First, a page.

Gathering design elements from as far away as ancient Egypt, adding aspects of every other style since and then reaching forward to the futuristic world of popular American space cowboy Buck Rogers. It was also about the world of haute couture as dresses aped the lines of the new international architectural style while their owners sought to become style icons.
Paris set the style and the world followed. Avant-garde jewellers took innovation to many extremes and Cartier’s ‘Trinity Ring’ first made in 1924, had three interlocking bands of coloured gold and became the perfect romantic gift.
The second World War brought about enormous privations and the manufacture of jewellery was forbidden after 1942 in England apart from the essentials: wedding rings.
Sewn into the seams of clothing, many people also escaped Europe to start a new life in America or English colonies like Canada and Australia. Gold rings were especially valuable and easily concealed, easily sold for their metal content and helped many people to have a way of survival after they arrived.
This is how so many rings from Europe and England moved around the world. After the war was over de Beers 1947 advertising campaign cemented the tradition of the diamond engagement ring – a diamond is forever. de Beers also developed the diamond ‘Eternity Ring’, which was given to symbolize never-ending love on the occasion of a significant wedding anniversary.
One of their slogans became popular “She married you for richer or poorer. Let her know how it’s going”.
Post war the optimism of the 1950’s would drive design choices as rings became ‘wearable art’.
During the 60’s and 70’s they were billed as ‘attractive and wearable’, as artist-jewellers revelled in designing rings, which were a free expression of their art.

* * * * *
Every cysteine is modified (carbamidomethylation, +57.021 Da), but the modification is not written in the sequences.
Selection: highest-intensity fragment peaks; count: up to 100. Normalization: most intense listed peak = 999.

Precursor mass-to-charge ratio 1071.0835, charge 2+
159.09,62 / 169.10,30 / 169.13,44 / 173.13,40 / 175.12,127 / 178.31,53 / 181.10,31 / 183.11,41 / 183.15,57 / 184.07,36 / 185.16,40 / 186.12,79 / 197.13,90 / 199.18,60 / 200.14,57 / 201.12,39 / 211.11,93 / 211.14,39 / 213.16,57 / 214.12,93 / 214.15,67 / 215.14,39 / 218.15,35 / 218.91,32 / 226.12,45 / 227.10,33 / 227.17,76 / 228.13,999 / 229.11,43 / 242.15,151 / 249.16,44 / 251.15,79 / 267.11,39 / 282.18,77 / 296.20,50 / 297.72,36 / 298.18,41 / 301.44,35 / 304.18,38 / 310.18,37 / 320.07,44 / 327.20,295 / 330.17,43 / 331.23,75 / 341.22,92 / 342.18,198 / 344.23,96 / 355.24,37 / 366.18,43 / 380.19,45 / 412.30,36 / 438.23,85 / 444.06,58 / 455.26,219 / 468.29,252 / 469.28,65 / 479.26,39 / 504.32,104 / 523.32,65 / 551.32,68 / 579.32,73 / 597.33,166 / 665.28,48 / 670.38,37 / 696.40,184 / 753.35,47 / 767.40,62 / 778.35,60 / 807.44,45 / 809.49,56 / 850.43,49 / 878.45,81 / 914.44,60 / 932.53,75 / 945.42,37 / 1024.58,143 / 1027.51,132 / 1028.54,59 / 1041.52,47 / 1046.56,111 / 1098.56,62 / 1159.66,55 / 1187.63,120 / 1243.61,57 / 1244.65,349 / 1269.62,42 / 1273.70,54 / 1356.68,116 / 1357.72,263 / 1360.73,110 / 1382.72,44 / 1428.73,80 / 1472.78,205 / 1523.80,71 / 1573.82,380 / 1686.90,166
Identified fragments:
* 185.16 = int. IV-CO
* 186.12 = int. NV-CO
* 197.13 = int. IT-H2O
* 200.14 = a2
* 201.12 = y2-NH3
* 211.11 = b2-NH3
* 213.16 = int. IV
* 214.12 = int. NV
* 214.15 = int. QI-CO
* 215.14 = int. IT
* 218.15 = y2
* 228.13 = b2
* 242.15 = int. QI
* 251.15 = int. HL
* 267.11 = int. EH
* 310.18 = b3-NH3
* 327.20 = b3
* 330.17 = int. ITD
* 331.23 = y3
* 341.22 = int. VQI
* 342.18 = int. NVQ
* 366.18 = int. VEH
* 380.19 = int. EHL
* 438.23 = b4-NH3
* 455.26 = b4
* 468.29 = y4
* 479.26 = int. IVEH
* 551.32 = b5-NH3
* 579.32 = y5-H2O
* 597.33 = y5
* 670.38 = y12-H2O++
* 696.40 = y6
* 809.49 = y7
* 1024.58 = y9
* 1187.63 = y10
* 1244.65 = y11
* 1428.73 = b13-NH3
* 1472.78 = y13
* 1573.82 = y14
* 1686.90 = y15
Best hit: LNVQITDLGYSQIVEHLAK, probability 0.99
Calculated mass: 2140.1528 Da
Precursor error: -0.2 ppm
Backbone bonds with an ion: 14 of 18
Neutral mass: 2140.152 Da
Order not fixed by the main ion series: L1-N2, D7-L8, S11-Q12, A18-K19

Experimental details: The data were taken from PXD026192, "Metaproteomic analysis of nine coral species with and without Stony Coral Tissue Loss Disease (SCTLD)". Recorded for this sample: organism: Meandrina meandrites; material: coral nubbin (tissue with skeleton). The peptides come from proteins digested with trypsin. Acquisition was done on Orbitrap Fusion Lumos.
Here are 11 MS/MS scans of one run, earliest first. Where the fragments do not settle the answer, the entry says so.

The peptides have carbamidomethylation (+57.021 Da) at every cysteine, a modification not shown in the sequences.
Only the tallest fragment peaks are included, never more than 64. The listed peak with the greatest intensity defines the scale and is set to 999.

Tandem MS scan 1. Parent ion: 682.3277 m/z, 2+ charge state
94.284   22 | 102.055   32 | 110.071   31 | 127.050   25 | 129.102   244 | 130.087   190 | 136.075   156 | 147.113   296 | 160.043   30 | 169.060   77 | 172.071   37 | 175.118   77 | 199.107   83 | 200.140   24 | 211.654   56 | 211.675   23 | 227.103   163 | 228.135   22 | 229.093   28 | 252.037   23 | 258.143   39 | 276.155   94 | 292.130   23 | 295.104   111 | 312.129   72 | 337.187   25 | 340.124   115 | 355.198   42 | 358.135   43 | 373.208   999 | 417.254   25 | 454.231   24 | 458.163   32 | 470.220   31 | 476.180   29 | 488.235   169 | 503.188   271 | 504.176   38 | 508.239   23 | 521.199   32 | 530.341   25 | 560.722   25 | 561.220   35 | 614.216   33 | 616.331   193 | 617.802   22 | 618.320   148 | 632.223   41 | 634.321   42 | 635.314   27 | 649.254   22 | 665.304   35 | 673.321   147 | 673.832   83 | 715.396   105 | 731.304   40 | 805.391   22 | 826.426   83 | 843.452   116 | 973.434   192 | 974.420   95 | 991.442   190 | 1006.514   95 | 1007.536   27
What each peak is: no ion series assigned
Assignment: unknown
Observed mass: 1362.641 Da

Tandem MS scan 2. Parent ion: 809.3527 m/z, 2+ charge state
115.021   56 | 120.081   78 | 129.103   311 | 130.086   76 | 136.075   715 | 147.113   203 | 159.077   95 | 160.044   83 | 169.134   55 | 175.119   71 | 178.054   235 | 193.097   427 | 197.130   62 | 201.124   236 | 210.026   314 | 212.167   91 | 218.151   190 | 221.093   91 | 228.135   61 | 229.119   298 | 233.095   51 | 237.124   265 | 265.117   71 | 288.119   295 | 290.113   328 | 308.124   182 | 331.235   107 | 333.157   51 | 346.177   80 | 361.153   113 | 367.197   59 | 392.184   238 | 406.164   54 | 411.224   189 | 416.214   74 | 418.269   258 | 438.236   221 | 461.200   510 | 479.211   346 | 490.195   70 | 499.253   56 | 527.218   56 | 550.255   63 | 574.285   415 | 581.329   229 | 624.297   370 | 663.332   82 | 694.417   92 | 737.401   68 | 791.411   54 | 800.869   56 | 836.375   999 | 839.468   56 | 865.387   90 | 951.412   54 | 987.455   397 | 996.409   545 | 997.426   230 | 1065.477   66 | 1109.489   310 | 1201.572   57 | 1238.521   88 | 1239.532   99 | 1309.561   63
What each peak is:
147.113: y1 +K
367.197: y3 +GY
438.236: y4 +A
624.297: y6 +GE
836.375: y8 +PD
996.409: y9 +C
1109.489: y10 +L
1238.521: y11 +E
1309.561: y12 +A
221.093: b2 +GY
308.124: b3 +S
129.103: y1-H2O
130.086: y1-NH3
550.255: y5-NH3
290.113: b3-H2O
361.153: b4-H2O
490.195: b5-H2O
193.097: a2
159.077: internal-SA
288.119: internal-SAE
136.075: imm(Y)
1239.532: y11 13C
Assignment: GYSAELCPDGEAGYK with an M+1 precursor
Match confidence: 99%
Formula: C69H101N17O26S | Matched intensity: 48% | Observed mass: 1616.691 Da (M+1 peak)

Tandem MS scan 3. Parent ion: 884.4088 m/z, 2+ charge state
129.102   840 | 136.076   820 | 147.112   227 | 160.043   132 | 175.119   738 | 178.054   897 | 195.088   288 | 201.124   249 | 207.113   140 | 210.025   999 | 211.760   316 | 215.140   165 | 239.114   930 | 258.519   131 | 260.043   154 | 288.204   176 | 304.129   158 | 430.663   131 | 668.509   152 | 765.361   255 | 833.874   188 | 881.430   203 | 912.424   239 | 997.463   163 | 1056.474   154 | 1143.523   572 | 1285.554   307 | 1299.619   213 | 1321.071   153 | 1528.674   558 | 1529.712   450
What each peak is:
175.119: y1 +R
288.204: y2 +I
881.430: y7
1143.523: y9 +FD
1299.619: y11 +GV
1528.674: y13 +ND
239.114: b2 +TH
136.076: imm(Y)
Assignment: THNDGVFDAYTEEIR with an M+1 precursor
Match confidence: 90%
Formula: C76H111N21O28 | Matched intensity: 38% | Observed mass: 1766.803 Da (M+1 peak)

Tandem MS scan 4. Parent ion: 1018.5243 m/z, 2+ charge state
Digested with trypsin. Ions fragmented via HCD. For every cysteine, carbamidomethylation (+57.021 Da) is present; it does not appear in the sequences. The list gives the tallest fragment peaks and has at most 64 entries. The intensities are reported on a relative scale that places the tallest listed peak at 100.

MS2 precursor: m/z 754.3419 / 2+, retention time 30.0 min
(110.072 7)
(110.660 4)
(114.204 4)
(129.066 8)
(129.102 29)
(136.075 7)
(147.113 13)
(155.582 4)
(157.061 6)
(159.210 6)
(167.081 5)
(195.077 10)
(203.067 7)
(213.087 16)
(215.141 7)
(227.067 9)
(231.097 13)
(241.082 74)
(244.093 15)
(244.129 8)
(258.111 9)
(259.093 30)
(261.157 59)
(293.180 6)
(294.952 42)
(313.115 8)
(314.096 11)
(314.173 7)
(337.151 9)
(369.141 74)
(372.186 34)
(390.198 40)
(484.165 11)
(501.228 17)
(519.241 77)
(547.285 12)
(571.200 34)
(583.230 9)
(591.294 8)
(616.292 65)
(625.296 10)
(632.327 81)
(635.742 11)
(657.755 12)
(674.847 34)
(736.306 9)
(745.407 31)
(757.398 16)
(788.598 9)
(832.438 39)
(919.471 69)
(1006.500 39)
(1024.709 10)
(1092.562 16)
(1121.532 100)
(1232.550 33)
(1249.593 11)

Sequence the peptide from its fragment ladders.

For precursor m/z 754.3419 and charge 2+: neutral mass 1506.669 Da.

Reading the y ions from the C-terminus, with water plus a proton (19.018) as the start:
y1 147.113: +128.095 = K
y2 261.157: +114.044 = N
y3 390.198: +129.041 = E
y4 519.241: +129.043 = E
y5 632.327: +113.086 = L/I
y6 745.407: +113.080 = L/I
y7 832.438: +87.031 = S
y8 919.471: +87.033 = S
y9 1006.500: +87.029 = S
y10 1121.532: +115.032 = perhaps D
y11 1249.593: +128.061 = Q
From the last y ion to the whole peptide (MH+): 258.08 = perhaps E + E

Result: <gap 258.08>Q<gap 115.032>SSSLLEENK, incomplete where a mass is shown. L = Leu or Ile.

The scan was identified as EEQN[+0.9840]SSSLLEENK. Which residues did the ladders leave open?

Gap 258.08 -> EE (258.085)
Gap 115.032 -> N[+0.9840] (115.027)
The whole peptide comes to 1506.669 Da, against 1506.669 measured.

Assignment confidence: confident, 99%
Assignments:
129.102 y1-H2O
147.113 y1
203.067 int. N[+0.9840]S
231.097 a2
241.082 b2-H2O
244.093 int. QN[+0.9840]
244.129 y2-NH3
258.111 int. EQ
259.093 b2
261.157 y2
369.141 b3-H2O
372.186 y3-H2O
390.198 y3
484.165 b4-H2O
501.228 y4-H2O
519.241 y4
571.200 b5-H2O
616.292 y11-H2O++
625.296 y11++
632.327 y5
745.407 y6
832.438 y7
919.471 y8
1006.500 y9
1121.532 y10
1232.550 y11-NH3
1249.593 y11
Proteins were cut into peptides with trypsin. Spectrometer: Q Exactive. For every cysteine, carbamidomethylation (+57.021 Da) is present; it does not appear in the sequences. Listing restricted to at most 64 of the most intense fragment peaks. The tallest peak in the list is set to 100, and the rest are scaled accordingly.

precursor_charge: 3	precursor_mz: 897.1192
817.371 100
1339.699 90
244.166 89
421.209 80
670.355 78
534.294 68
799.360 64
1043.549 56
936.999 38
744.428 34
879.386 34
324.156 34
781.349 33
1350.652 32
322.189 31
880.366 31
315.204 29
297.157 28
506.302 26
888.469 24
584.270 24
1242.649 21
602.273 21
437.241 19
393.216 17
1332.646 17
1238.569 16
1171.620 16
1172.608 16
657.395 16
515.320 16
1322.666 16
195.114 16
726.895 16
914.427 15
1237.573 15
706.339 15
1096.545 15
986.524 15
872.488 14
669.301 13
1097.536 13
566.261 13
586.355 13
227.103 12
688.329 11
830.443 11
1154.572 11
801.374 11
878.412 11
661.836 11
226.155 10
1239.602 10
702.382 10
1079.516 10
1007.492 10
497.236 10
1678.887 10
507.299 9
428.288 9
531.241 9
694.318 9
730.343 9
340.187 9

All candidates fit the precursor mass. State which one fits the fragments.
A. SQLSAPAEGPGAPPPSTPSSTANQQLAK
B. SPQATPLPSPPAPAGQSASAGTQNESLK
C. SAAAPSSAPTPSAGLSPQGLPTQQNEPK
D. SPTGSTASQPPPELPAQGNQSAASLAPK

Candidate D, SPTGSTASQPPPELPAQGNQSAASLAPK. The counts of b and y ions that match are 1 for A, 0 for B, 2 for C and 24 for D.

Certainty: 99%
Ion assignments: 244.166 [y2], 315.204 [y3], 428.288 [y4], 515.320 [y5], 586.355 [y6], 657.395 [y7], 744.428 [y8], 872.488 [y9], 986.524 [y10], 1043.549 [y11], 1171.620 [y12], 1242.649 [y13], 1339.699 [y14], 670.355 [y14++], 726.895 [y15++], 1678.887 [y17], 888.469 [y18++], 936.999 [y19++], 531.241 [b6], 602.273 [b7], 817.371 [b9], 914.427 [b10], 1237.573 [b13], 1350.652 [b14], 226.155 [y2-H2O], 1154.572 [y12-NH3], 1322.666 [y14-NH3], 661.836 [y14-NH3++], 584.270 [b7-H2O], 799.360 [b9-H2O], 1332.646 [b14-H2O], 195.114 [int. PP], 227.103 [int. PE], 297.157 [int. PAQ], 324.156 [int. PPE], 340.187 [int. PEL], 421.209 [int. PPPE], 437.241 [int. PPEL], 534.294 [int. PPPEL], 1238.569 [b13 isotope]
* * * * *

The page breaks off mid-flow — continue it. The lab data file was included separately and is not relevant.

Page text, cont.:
J.R.R. Tolkien’s famous 50’s fable The Lord of the Rings exploited every aspect of the never-ending circle as the evil Dark Lord endeavoured to snatch the Ruling Ring from the hands of the hobbit Bilbo Baggins so he would be able to take control of the world.
It was the young Frodo Baggins however, defended by so many of his friends, including Gandulf the White wizard who, after an awfully big adventure across the realms of Middle-earth to the Cracks of Doom, penetrated deep inside the territories of the Dark Lord to foil his evil purpose and to destroy the Ring forever.
Giampaolo Babetto trained at the Instituto d’Arte in Padua and his use of gold and geometric shapes heralded the arrival of the bounteous 80’s.
Strong and simple his gold ring drew attention to the purity of the gold used.
It has since entered history in the collection of the V & A at London English Jeweller and designer Solange Azagury-Partridge produced her hot lips ring, using vivid red enamel, giving rings ‘a slick, pop, erotic and modern look’.
Their design was more than likely part influenced by the revival of interest in the various styles of Modernism in the 90’s and first decade of this century, especially the ‘Mae West’ lip sofa.
Designed in 1936 the sofa’s form had been originally modeled on the large luscious lips of Mae West, a Hollywood actress renowned for her ‘come up and see me sometime’ sensual dry and witty repartee.
Solange Azagury-Partridge is renowned for her pieces being of quality and for employing ethical principles of supply and production.
Her Britannia ring was unashamedly patriotic, bearing the Union Jack as an iconic shape of modernity on the sensuous hot lips she had produced before.
Designed in 2000 and produced in 2007 also continued a theme initiated by Azagury-Partridge’s earlier ‘eye’ rings. She wrote ‘if the eyes are the windows to the soul, by contrast the lips express the earthy, sensual side of life.
Contemporarily rings can express humour, wit and social criticism, reflecting the unique charms and hallmarks of an individual.
From ancient times when their design was inspired by a scarab beetle, rings have become miniature works of art, sculptural as well as glamorous pieces of ‘big bling’.
Their future can only be constrained by the imagination of their designers and makers, who have a wealth of history, a proliferation of metals and gemstones available, as well as a society to draw on for inspiration, whose story continues to evolve.
Carolyn McDowall, The Culture Concept Circle, 2013